I survived two different kinds of cancer, and now I am being monitored for a potential third one. Still, at nine years out from my first cancer, breast cancer, I share that my cancer experience has not been all bad. If you are struggling with your cancer diagnosis, treatment, or survivorship, I hope my ideas will help you. In fact, I am also pretty sure that your own experiences will eventually provide some ideas that I missed below. Remember, I said 'eventually.'
Brave and strong? No, not me - just ask the friends and family who helped me the first time. Still, I am working on it, and I am stronger and braver than I was before cancer. One of my surgeons even called me brave and when I denied it, he reminded me that sometimes bravery is not being stoic. A person can go through something kicking and screaming and they still get credit for doing what needed to be done. We do what we need to do to get through something, and yes, we are stronger for it - even me, so yes, even you.
Better listener? Maybe I am, years later, after cancer treatments. At the time, there was too much me, me, me, and I regret that. Maybe the kinds of life traumas we have or haven't had before cancer appears influences how we react? What about now? I hope I am becoming a more supportive friend and family member and a better listener too. Sometimes it can take something like cancer to teach us how to connect better with other people.
Kinder? Not at the time of diagnosis and treatment for me, but I hope kindness is a process that I am getting better at practicing kindness daily. I don't always succeed in being as kind as I wish to be. None of us do, but we can be out there trying and making more of an effort. As people who understand suffering, we can be kinder when others around us experience loss or suffering. We understand the importance of connecting with people during our daily lives.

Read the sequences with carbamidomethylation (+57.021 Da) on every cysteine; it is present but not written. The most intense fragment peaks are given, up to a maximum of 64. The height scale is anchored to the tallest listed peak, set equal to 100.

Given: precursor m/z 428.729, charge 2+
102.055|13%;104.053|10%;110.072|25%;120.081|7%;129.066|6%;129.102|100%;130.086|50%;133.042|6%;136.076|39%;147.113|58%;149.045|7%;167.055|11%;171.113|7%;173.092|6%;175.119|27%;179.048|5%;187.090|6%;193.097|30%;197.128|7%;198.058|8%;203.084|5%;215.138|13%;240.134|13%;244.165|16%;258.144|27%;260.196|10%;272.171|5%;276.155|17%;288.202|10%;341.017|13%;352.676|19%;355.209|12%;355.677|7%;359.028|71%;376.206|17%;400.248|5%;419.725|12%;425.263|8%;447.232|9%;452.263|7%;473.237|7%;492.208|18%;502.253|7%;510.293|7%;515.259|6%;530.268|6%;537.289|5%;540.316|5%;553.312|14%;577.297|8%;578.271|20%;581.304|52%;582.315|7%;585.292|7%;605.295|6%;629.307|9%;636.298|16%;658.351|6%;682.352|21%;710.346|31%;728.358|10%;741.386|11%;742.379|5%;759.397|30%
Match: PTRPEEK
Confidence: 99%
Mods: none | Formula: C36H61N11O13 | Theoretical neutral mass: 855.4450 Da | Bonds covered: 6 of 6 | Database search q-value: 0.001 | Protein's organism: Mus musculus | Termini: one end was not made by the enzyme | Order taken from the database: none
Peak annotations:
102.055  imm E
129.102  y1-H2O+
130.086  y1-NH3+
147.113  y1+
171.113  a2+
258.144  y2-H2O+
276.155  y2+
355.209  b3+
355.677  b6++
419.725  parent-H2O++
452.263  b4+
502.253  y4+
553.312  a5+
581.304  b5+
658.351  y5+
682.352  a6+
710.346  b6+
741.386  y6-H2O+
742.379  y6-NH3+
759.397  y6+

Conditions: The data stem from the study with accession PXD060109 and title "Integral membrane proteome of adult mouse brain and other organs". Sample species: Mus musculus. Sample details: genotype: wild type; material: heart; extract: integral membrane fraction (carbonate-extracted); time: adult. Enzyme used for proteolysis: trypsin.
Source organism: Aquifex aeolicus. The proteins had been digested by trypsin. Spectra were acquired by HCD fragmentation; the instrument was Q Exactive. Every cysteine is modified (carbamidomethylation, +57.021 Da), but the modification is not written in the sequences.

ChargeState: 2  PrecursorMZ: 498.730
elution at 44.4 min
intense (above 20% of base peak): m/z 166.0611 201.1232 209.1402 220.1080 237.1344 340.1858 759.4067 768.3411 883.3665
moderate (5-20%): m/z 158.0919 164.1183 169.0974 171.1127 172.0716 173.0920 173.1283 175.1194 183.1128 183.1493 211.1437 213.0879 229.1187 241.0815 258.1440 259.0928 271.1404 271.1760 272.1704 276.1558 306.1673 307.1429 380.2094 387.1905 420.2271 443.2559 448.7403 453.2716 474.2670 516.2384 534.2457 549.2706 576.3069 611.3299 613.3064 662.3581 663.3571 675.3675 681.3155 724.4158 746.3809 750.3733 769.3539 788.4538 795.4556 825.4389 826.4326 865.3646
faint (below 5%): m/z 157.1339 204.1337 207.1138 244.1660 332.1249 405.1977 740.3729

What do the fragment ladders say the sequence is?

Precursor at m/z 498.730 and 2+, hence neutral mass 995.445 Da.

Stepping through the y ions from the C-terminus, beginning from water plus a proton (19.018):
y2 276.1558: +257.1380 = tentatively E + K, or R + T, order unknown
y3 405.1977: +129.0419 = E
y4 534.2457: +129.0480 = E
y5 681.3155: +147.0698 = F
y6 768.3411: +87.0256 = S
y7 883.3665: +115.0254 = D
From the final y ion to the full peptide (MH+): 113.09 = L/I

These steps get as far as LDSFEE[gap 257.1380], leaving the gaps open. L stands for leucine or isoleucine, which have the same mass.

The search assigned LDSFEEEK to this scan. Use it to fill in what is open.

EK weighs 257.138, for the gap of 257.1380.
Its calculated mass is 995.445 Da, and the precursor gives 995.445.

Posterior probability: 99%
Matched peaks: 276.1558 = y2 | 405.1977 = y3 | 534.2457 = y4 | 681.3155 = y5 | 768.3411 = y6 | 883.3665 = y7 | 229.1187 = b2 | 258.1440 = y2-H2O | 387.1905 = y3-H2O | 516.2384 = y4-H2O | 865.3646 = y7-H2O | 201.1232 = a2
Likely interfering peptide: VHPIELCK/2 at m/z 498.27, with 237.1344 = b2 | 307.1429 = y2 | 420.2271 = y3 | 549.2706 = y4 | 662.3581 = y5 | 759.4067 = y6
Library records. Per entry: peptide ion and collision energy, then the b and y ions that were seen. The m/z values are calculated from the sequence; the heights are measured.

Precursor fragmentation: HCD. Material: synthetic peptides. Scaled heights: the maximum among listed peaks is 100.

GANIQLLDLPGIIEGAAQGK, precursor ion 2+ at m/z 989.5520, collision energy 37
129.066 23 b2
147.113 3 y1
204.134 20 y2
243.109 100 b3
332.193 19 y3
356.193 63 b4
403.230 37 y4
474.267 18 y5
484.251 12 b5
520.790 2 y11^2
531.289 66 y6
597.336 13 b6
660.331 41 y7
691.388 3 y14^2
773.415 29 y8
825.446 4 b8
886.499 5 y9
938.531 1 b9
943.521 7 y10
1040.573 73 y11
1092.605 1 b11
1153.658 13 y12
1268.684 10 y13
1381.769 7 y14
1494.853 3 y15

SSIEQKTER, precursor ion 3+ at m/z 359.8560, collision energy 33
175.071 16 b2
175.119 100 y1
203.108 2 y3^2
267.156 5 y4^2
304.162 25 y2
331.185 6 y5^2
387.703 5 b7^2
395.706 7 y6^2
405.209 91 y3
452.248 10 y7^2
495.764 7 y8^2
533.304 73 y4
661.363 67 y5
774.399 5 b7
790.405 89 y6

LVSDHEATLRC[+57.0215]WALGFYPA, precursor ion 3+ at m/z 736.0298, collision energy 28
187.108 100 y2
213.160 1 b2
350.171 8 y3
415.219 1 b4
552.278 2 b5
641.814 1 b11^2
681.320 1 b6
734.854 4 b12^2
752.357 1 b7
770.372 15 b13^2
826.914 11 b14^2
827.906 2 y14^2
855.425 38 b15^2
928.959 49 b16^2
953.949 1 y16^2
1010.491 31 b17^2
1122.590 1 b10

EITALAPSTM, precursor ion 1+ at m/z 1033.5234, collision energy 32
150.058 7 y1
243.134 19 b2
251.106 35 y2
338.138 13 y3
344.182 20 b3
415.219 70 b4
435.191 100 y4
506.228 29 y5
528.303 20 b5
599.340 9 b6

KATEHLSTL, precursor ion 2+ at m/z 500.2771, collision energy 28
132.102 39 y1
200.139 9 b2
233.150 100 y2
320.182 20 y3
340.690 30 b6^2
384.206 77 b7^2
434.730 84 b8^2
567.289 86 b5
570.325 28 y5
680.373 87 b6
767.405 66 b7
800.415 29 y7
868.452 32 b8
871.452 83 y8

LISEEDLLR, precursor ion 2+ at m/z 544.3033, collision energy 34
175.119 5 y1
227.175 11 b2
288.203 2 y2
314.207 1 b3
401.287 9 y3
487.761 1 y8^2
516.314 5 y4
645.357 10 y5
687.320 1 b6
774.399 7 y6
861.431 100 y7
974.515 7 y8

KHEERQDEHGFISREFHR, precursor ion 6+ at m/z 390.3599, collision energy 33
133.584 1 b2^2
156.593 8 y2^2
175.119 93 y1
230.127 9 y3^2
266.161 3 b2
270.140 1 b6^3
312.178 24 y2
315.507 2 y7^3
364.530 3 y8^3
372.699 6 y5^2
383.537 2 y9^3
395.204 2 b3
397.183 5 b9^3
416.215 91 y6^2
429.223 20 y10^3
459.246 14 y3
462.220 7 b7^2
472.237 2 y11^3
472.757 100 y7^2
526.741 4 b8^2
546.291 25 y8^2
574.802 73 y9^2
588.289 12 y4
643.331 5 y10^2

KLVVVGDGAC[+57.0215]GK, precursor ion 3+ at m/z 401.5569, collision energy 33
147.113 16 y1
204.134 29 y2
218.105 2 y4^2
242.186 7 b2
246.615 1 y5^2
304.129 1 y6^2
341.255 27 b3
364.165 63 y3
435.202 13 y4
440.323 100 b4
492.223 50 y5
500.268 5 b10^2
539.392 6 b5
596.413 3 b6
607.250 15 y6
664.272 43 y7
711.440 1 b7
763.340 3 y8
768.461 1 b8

Better at living in the moment? This is where relief as a cancer survivor can be found. Seize the day! Survivors are great at worrying about the future - especially worrying about their cancer returning. To learn to live in the moment is a helpful coping tool. It includes practicing gratitude, appreciating nature, and slowing down the worry brain to focus on the moment. This includes the ability to choose to re-prioritize our day in a heartbeat if needed to help people around us. Initiate a conversation now. Compliment now. Apologize now. Listen now. Help now. You get the idea.
Life will always throw curve balls, whether they involve physical or mental health concerns, career problems, relationship difficulties, financial worries, or other troubles. Give yourself the kindness of focusing on what is going right instead of wrong. Especially as a cancer survivor, you deserve this! As cancer survivors, we can find the positives nestled in among cancer's many negatives. Plus, you can pass your kindness along by sharing what you have learned with the rest of us!